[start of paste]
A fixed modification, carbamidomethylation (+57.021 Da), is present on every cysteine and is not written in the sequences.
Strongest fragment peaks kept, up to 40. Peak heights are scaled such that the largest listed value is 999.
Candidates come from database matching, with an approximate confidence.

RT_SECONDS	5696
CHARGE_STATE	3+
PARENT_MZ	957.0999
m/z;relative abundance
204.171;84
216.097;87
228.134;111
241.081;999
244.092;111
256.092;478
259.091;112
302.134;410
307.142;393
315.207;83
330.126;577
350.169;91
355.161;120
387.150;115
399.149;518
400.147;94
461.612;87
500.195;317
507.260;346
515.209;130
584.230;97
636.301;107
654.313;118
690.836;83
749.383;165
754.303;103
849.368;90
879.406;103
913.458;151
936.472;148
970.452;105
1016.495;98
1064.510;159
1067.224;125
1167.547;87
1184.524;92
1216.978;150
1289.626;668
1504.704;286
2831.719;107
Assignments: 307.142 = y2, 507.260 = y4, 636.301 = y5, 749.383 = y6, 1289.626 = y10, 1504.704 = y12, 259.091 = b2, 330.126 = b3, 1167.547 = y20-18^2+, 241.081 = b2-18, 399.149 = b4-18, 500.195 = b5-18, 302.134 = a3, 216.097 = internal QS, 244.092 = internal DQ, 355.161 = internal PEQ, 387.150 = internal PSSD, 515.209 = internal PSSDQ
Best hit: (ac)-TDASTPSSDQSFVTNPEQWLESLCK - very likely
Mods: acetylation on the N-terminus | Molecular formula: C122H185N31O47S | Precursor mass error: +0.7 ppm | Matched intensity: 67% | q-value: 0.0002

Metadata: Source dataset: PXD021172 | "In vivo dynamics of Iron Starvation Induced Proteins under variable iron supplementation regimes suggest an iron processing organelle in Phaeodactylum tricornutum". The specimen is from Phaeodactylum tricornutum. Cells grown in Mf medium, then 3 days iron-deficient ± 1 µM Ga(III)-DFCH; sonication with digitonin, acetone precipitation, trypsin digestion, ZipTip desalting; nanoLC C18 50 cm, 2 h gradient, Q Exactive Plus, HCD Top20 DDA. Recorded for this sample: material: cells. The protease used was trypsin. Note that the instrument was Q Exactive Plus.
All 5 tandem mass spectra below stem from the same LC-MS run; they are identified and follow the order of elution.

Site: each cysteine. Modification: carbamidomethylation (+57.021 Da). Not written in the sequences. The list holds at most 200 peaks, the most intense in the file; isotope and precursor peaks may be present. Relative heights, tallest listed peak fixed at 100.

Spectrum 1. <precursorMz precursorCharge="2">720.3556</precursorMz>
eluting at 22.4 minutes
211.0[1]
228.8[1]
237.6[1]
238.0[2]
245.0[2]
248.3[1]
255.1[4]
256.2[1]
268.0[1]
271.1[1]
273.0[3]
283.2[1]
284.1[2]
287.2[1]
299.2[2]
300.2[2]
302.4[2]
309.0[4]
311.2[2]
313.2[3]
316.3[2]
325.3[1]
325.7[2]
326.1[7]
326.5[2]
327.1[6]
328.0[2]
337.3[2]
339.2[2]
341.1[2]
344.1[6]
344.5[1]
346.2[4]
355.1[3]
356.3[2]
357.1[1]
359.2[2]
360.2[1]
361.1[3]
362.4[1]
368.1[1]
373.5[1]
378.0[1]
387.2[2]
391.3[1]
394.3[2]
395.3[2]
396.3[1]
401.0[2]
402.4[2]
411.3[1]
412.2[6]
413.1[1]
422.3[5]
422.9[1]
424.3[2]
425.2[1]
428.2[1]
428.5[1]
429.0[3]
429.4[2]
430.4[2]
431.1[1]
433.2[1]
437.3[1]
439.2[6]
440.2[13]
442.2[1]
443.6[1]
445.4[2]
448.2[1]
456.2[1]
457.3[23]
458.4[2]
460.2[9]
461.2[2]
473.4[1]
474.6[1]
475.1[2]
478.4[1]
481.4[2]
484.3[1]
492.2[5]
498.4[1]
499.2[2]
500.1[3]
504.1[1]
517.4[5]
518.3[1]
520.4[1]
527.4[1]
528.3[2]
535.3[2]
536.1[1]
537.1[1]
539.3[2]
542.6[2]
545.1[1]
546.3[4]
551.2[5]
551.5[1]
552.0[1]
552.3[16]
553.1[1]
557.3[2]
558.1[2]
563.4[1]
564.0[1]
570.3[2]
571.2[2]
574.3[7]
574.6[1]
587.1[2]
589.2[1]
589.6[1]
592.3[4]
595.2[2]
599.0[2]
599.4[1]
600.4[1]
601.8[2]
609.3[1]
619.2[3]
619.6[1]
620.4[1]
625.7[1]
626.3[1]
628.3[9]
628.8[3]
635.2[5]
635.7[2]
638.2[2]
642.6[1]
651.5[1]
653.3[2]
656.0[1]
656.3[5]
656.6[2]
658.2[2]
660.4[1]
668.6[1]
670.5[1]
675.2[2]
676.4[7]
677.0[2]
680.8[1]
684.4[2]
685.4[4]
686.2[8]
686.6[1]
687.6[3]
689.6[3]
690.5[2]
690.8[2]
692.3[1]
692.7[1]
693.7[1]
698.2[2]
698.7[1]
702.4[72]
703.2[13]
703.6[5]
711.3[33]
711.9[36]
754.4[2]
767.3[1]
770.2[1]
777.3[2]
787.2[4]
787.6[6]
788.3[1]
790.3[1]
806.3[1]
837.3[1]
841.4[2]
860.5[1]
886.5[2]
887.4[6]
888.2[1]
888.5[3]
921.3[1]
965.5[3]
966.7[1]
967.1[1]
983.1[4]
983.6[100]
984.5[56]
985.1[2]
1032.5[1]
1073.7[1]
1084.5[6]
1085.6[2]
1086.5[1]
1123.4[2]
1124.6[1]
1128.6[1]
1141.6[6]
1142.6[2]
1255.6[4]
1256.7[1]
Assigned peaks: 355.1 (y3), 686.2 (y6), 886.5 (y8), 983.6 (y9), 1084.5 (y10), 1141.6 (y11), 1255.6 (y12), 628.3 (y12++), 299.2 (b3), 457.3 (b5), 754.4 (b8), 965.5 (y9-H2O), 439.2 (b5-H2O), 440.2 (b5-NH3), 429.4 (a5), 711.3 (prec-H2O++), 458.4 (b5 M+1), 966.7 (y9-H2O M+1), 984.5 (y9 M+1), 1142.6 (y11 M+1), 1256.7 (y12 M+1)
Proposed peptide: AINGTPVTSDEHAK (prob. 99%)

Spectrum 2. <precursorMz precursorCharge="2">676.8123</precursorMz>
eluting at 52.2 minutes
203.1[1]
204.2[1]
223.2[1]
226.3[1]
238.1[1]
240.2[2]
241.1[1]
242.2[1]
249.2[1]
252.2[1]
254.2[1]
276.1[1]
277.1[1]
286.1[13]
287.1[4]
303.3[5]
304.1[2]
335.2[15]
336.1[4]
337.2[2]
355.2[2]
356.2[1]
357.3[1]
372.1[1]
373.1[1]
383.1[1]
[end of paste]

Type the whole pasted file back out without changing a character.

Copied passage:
A fixed modification, carbamidomethylation (+57.021 Da), is present on every cysteine and is not written in the sequences.
Strongest fragment peaks kept, up to 40. Peak heights are scaled such that the largest listed value is 999.
Candidates come from database matching, with an approximate confidence.

RT_SECONDS	5696
CHARGE_STATE	3+
PARENT_MZ	957.0999
m/z;relative abundance
204.171;84
216.097;87
228.134;111
241.081;999
244.092;111
256.092;478
259.091;112
302.134;410
307.142;393
315.207;83
330.126;577
350.169;91
355.161;120
387.150;115
399.149;518
400.147;94
461.612;87
500.195;317
507.260;346
515.209;130
584.230;97
636.301;107
654.313;118
690.836;83
749.383;165
754.303;103
849.368;90
879.406;103
913.458;151
936.472;148
970.452;105
1016.495;98
1064.510;159
1067.224;125
1167.547;87
1184.524;92
1216.978;150
1289.626;668
1504.704;286
2831.719;107
Assignments: 307.142 = y2, 507.260 = y4, 636.301 = y5, 749.383 = y6, 1289.626 = y10, 1504.704 = y12, 259.091 = b2, 330.126 = b3, 1167.547 = y20-18^2+, 241.081 = b2-18, 399.149 = b4-18, 500.195 = b5-18, 302.134 = a3, 216.097 = internal QS, 244.092 = internal DQ, 355.161 = internal PEQ, 387.150 = internal PSSD, 515.209 = internal PSSDQ
Best hit: (ac)-TDASTPSSDQSFVTNPEQWLESLCK - very likely
Mods: acetylation on the N-terminus | Molecular formula: C122H185N31O47S | Precursor mass error: +0.7 ppm | Matched intensity: 67% | q-value: 0.0002

Metadata: Source dataset: PXD021172 | "In vivo dynamics of Iron Starvation Induced Proteins under variable iron supplementation regimes suggest an iron processing organelle in Phaeodactylum tricornutum". The specimen is from Phaeodactylum tricornutum. Cells grown in Mf medium, then 3 days iron-deficient ± 1 µM Ga(III)-DFCH; sonication with digitonin, acetone precipitation, trypsin digestion, ZipTip desalting; nanoLC C18 50 cm, 2 h gradient, Q Exactive Plus, HCD Top20 DDA. Recorded for this sample: material: cells. The protease used was trypsin. Note that the instrument was Q Exactive Plus.
All 5 tandem mass spectra below stem from the same LC-MS run; they are identified and follow the order of elution.

Site: each cysteine. Modification: carbamidomethylation (+57.021 Da). Not written in the sequences. The list holds at most 200 peaks, the most intense in the file; isotope and precursor peaks may be present. Relative heights, tallest listed peak fixed at 100.

Spectrum 1. <precursorMz precursorCharge="2">720.3556</precursorMz>
eluting at 22.4 minutes
211.0[1]
228.8[1]
237.6[1]
238.0[2]
245.0[2]
248.3[1]
255.1[4]
256.2[1]
268.0[1]
271.1[1]
273.0[3]
283.2[1]
284.1[2]
287.2[1]
299.2[2]
300.2[2]
302.4[2]
309.0[4]
311.2[2]
313.2[3]
316.3[2]
325.3[1]
325.7[2]
326.1[7]
326.5[2]
327.1[6]
328.0[2]
337.3[2]
339.2[2]
341.1[2]
344.1[6]
344.5[1]
346.2[4]
355.1[3]
356.3[2]
357.1[1]
359.2[2]
360.2[1]
361.1[3]
362.4[1]
368.1[1]
373.5[1]
378.0[1]
387.2[2]
391.3[1]
394.3[2]
395.3[2]
396.3[1]
401.0[2]
402.4[2]
411.3[1]
412.2[6]
413.1[1]
422.3[5]
422.9[1]
424.3[2]
425.2[1]
428.2[1]
428.5[1]
429.0[3]
429.4[2]
430.4[2]
431.1[1]
433.2[1]
437.3[1]
439.2[6]
440.2[13]
442.2[1]
443.6[1]
445.4[2]
448.2[1]
456.2[1]
457.3[23]
458.4[2]
460.2[9]
461.2[2]
473.4[1]
474.6[1]
475.1[2]
478.4[1]
481.4[2]
484.3[1]
492.2[5]
498.4[1]
499.2[2]
500.1[3]
504.1[1]
517.4[5]
518.3[1]
520.4[1]
527.4[1]
528.3[2]
535.3[2]
536.1[1]
537.1[1]
539.3[2]
542.6[2]
545.1[1]
546.3[4]
551.2[5]
551.5[1]
552.0[1]
552.3[16]
553.1[1]
557.3[2]
558.1[2]
563.4[1]
564.0[1]
570.3[2]
571.2[2]
574.3[7]
574.6[1]
587.1[2]
589.2[1]
589.6[1]
592.3[4]
595.2[2]
599.0[2]
599.4[1]
600.4[1]
601.8[2]
609.3[1]
619.2[3]
619.6[1]
620.4[1]
625.7[1]
626.3[1]
628.3[9]
628.8[3]
635.2[5]
635.7[2]
638.2[2]
642.6[1]
651.5[1]
653.3[2]
656.0[1]
656.3[5]
656.6[2]
658.2[2]
660.4[1]
668.6[1]
670.5[1]
675.2[2]
676.4[7]
677.0[2]
680.8[1]
684.4[2]
685.4[4]
686.2[8]
686.6[1]
687.6[3]
689.6[3]
690.5[2]
690.8[2]
692.3[1]
692.7[1]
693.7[1]
698.2[2]
698.7[1]
702.4[72]
703.2[13]
703.6[5]
711.3[33]
711.9[36]
754.4[2]
767.3[1]
770.2[1]
777.3[2]
787.2[4]
787.6[6]
788.3[1]
790.3[1]
806.3[1]
837.3[1]
841.4[2]
860.5[1]
886.5[2]
887.4[6]
888.2[1]
888.5[3]
921.3[1]
965.5[3]
966.7[1]
967.1[1]
983.1[4]
983.6[100]
984.5[56]
985.1[2]
1032.5[1]
1073.7[1]
1084.5[6]
1085.6[2]
1086.5[1]
1123.4[2]
1124.6[1]
1128.6[1]
1141.6[6]
1142.6[2]
1255.6[4]
1256.7[1]
Assigned peaks: 355.1 (y3), 686.2 (y6), 886.5 (y8), 983.6 (y9), 1084.5 (y10), 1141.6 (y11), 1255.6 (y12), 628.3 (y12++), 299.2 (b3), 457.3 (b5), 754.4 (b8), 965.5 (y9-H2O), 439.2 (b5-H2O), 440.2 (b5-NH3), 429.4 (a5), 711.3 (prec-H2O++), 458.4 (b5 M+1), 966.7 (y9-H2O M+1), 984.5 (y9 M+1), 1142.6 (y11 M+1), 1256.7 (y12 M+1)
Proposed peptide: AINGTPVTSDEHAK (prob. 99%)

Spectrum 2. <precursorMz precursorCharge="2">676.8123</precursorMz>
eluting at 52.2 minutes
203.1[1]
204.2[1]
223.2[1]
226.3[1]
238.1[1]
240.2[2]
241.1[1]
242.2[1]
249.2[1]
252.2[1]
254.2[1]
276.1[1]
277.1[1]
286.1[13]
287.1[4]
303.3[5]
304.1[2]
335.2[15]
336.1[4]
337.2[2]
355.2[2]
356.2[1]
357.3[1]
372.1[1]
373.1[1]
383.1[1]